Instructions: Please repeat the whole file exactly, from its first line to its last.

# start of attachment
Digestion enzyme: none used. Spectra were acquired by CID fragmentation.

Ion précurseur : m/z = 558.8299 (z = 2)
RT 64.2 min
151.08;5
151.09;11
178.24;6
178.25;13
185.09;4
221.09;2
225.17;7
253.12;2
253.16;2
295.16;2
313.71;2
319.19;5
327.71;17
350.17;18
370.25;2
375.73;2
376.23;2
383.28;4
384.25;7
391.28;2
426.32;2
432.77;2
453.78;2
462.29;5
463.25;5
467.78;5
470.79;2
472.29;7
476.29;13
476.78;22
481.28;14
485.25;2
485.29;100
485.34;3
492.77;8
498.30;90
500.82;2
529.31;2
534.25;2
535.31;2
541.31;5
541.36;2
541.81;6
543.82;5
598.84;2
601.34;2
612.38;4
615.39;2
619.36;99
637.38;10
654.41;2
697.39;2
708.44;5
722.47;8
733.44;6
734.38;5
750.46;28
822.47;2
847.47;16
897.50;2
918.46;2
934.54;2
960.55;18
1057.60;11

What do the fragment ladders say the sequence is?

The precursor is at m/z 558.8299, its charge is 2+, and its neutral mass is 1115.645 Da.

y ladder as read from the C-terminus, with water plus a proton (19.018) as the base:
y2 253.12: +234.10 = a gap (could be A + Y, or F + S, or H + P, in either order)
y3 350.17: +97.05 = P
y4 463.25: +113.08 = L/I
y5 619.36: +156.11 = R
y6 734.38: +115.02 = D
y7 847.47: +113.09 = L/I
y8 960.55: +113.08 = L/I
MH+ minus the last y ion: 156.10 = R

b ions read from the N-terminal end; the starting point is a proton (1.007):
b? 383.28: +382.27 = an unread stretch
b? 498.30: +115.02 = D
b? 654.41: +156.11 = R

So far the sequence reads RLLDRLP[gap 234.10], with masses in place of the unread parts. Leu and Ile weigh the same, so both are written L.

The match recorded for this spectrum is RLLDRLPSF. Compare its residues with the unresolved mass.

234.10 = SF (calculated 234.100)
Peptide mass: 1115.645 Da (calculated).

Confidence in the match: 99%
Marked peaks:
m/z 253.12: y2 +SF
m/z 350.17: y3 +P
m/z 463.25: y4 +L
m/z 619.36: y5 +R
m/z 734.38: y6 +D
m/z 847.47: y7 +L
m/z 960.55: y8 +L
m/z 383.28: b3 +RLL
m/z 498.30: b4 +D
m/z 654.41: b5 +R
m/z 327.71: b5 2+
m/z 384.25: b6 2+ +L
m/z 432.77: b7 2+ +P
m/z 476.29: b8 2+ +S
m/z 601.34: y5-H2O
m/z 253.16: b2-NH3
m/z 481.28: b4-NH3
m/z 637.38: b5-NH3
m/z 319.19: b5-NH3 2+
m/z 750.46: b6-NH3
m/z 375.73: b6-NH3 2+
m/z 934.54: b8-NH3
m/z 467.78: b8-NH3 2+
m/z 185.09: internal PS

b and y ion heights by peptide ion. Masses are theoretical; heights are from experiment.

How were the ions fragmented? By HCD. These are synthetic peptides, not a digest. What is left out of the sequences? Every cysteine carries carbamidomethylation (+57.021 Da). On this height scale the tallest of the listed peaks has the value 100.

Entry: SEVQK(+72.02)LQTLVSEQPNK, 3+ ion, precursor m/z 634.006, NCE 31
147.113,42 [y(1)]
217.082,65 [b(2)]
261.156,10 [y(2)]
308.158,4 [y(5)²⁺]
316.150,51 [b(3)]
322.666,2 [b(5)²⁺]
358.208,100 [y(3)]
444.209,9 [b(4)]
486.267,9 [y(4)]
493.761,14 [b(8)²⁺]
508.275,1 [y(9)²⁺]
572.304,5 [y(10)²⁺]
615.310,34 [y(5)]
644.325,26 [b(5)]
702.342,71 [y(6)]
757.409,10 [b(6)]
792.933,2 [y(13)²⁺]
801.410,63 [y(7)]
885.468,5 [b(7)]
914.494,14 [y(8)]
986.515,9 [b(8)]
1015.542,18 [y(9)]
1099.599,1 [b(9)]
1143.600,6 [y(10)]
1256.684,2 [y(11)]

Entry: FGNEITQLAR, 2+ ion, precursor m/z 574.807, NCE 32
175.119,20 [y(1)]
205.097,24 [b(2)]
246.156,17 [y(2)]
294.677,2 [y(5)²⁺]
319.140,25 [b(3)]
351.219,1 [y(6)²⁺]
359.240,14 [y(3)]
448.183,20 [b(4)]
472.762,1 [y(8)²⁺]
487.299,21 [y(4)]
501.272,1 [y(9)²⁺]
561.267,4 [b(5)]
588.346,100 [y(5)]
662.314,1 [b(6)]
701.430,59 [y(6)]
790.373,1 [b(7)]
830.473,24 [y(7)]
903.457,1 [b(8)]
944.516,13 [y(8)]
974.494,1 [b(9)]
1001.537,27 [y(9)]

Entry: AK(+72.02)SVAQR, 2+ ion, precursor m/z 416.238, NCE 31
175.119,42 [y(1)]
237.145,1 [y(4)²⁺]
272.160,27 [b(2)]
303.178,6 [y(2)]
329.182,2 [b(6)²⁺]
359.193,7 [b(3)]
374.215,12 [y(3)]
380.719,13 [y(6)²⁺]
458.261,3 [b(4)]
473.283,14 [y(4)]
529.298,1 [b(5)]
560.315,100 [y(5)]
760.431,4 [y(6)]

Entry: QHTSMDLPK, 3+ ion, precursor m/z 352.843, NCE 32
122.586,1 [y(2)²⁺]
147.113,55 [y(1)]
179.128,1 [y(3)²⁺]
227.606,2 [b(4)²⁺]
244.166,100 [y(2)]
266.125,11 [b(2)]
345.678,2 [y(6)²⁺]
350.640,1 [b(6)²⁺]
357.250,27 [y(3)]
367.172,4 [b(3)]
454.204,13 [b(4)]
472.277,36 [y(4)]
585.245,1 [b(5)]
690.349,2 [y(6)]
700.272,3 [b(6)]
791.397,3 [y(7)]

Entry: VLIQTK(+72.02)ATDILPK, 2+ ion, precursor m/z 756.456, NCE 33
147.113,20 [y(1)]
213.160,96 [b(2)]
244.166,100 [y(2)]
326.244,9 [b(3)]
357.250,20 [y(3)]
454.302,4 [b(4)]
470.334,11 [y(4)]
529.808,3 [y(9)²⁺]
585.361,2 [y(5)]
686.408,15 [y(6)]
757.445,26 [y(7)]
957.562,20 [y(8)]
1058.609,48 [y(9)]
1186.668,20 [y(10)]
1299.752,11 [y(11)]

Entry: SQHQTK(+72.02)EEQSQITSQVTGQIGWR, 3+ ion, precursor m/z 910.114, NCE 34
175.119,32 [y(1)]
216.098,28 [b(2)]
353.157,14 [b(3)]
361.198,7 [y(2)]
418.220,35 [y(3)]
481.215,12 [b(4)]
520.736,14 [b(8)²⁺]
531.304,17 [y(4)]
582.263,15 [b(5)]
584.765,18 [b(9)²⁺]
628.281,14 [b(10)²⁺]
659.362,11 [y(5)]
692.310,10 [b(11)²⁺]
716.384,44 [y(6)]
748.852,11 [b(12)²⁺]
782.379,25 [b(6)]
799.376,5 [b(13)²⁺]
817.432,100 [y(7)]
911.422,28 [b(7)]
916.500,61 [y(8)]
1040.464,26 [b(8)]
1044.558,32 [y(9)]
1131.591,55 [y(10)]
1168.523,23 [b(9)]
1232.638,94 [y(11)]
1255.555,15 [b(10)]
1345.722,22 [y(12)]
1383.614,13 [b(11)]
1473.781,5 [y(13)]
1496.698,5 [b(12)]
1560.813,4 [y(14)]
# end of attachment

Digestion enzyme: none used. Spectra were acquired by CID fragmentation.

Ion précurseur : m/z = 558.8299 (z = 2)
RT 64.2 min
151.08;5
151.09;11
178.24;6
178.25;13
185.09;4
221.09;2
225.17;7
253.12;2
253.16;2
295.16;2
313.71;2
319.19;5
327.71;17
350.17;18
370.25;2
375.73;2
376.23;2
383.28;4
384.25;7
391.28;2
426.32;2
432.77;2
453.78;2
462.29;5
463.25;5
467.78;5
470.79;2
472.29;7
476.29;13
476.78;22
481.28;14
485.25;2
485.29;100
485.34;3
492.77;8
498.30;90
500.82;2
529.31;2
534.25;2
535.31;2
541.31;5
541.36;2
541.81;6
543.82;5
598.84;2
601.34;2
612.38;4
615.39;2
619.36;99
637.38;10
654.41;2
697.39;2
708.44;5
722.47;8
733.44;6
734.38;5
750.46;28
822.47;2
847.47;16
897.50;2
918.46;2
934.54;2
960.55;18
1057.60;11

What do the fragment ladders say the sequence is?

The precursor is at m/z 558.8299, its charge is 2+, and its neutral mass is 1115.645 Da.

y ladder as read from the C-terminus, with water plus a proton (19.018) as the base:
y2 253.12: +234.10 = a gap (could be A + Y, or F + S, or H + P, in either order)
y3 350.17: +97.05 = P
y4 463.25: +113.08 = L/I
y5 619.36: +156.11 = R
y6 734.38: +115.02 = D
y7 847.47: +113.09 = L/I
y8 960.55: +113.08 = L/I
MH+ minus the last y ion: 156.10 = R

b ions read from the N-terminal end; the starting point is a proton (1.007):
b? 383.28: +382.27 = an unread stretch
b? 498.30: +115.02 = D
b? 654.41: +156.11 = R

So far the sequence reads RLLDRLP[gap 234.10], with masses in place of the unread parts. Leu and Ile weigh the same, so both are written L.

The match recorded for this spectrum is RLLDRLPSF. Compare its residues with the unresolved mass.

234.10 = SF (calculated 234.100)
Peptide mass: 1115.645 Da (calculated).

Confidence in the match: 99%
Marked peaks:
m/z 253.12: y2 +SF
m/z 350.17: y3 +P
m/z 463.25: y4 +L
m/z 619.36: y5 +R
m/z 734.38: y6 +D
m/z 847.47: y7 +L
m/z 960.55: y8 +L
m/z 383.28: b3 +RLL
m/z 498.30: b4 +D
m/z 654.41: b5 +R
m/z 327.71: b5 2+
m/z 384.25: b6 2+ +L
m/z 432.77: b7 2+ +P
m/z 476.29: b8 2+ +S
m/z 601.34: y5-H2O
m/z 253.16: b2-NH3
m/z 481.28: b4-NH3
m/z 637.38: b5-NH3
m/z 319.19: b5-NH3 2+
m/z 750.46: b6-NH3
m/z 375.73: b6-NH3 2+
m/z 934.54: b8-NH3
m/z 467.78: b8-NH3 2+
m/z 185.09: internal PS

b and y ion heights by peptide ion. Masses are theoretical; heights are from experiment.

How were the ions fragmented? By HCD. These are synthetic peptides, not a digest. What is left out of the sequences? Every cysteine carries carbamidomethylation (+57.021 Da). On this height scale the tallest of the listed peaks has the value 100.

Entry: SEVQK(+72.02)LQTLVSEQPNK, 3+ ion, precursor m/z 634.006, NCE 31
147.113,42 [y(1)]
217.082,65 [b(2)]
261.156,10 [y(2)]
308.158,4 [y(5)²⁺]
316.150,51 [b(3)]
322.666,2 [b(5)²⁺]
358.208,100 [y(3)]
444.209,9 [b(4)]
486.267,9 [y(4)]
493.761,14 [b(8)²⁺]
508.275,1 [y(9)²⁺]
572.304,5 [y(10)²⁺]
615.310,34 [y(5)]
644.325,26 [b(5)]
702.342,71 [y(6)]
757.409,10 [b(6)]
792.933,2 [y(13)²⁺]
801.410,63 [y(7)]
885.468,5 [b(7)]
914.494,14 [y(8)]
986.515,9 [b(8)]
1015.542,18 [y(9)]
1099.599,1 [b(9)]
1143.600,6 [y(10)]
1256.684,2 [y(11)]

Entry: FGNEITQLAR, 2+ ion, precursor m/z 574.807, NCE 32
175.119,20 [y(1)]
205.097,24 [b(2)]
246.156,17 [y(2)]
294.677,2 [y(5)²⁺]
319.140,25 [b(3)]
351.219,1 [y(6)²⁺]
359.240,14 [y(3)]
448.183,20 [b(4)]
472.762,1 [y(8)²⁺]
487.299,21 [y(4)]
501.272,1 [y(9)²⁺]
561.267,4 [b(5)]
588.346,100 [y(5)]
662.314,1 [b(6)]
701.430,59 [y(6)]
790.373,1 [b(7)]
830.473,24 [y(7)]
903.457,1 [b(8)]
944.516,13 [y(8)]
974.494,1 [b(9)]
1001.537,27 [y(9)]

Entry: AK(+72.02)SVAQR, 2+ ion, precursor m/z 416.238, NCE 31
175.119,42 [y(1)]
237.145,1 [y(4)²⁺]
272.160,27 [b(2)]
303.178,6 [y(2)]
329.182,2 [b(6)²⁺]
359.193,7 [b(3)]
374.215,12 [y(3)]
380.719,13 [y(6)²⁺]
458.261,3 [b(4)]
473.283,14 [y(4)]
529.298,1 [b(5)]
560.315,100 [y(5)]
760.431,4 [y(6)]

Entry: QHTSMDLPK, 3+ ion, precursor m/z 352.843, NCE 32
122.586,1 [y(2)²⁺]
147.113,55 [y(1)]
179.128,1 [y(3)²⁺]
227.606,2 [b(4)²⁺]
244.166,100 [y(2)]
266.125,11 [b(2)]
345.678,2 [y(6)²⁺]
350.640,1 [b(6)²⁺]
357.250,27 [y(3)]
367.172,4 [b(3)]
454.204,13 [b(4)]
472.277,36 [y(4)]
585.245,1 [b(5)]
690.349,2 [y(6)]
700.272,3 [b(6)]
791.397,3 [y(7)]

Entry: VLIQTK(+72.02)ATDILPK, 2+ ion, precursor m/z 756.456, NCE 33
147.113,20 [y(1)]
213.160,96 [b(2)]
244.166,100 [y(2)]
326.244,9 [b(3)]
357.250,20 [y(3)]
454.302,4 [b(4)]
470.334,11 [y(4)]
529.808,3 [y(9)²⁺]
585.361,2 [y(5)]
686.408,15 [y(6)]
757.445,26 [y(7)]
957.562,20 [y(8)]
1058.609,48 [y(9)]
1186.668,20 [y(10)]
1299.752,11 [y(11)]

Entry: SQHQTK(+72.02)EEQSQITSQVTGQIGWR, 3+ ion, precursor m/z 910.114, NCE 34
175.119,32 [y(1)]
216.098,28 [b(2)]
353.157,14 [b(3)]
361.198,7 [y(2)]
418.220,35 [y(3)]
481.215,12 [b(4)]
520.736,14 [b(8)²⁺]
531.304,17 [y(4)]
582.263,15 [b(5)]
584.765,18 [b(9)²⁺]
628.281,14 [b(10)²⁺]
659.362,11 [y(5)]
692.310,10 [b(11)²⁺]
716.384,44 [y(6)]
748.852,11 [b(12)²⁺]
782.379,25 [b(6)]
799.376,5 [b(13)²⁺]
817.432,100 [y(7)]
911.422,28 [b(7)]
916.500,61 [y(8)]
1040.464,26 [b(8)]
1044.558,32 [y(9)]
1131.591,55 [y(10)]
1168.523,23 [b(9)]
1232.638,94 [y(11)]
1255.555,15 [b(10)]
1345.722,22 [y(12)]
1383.614,13 [b(11)]
1473.781,5 [y(13)]
1496.698,5 [b(12)]
1560.813,4 [y(14)]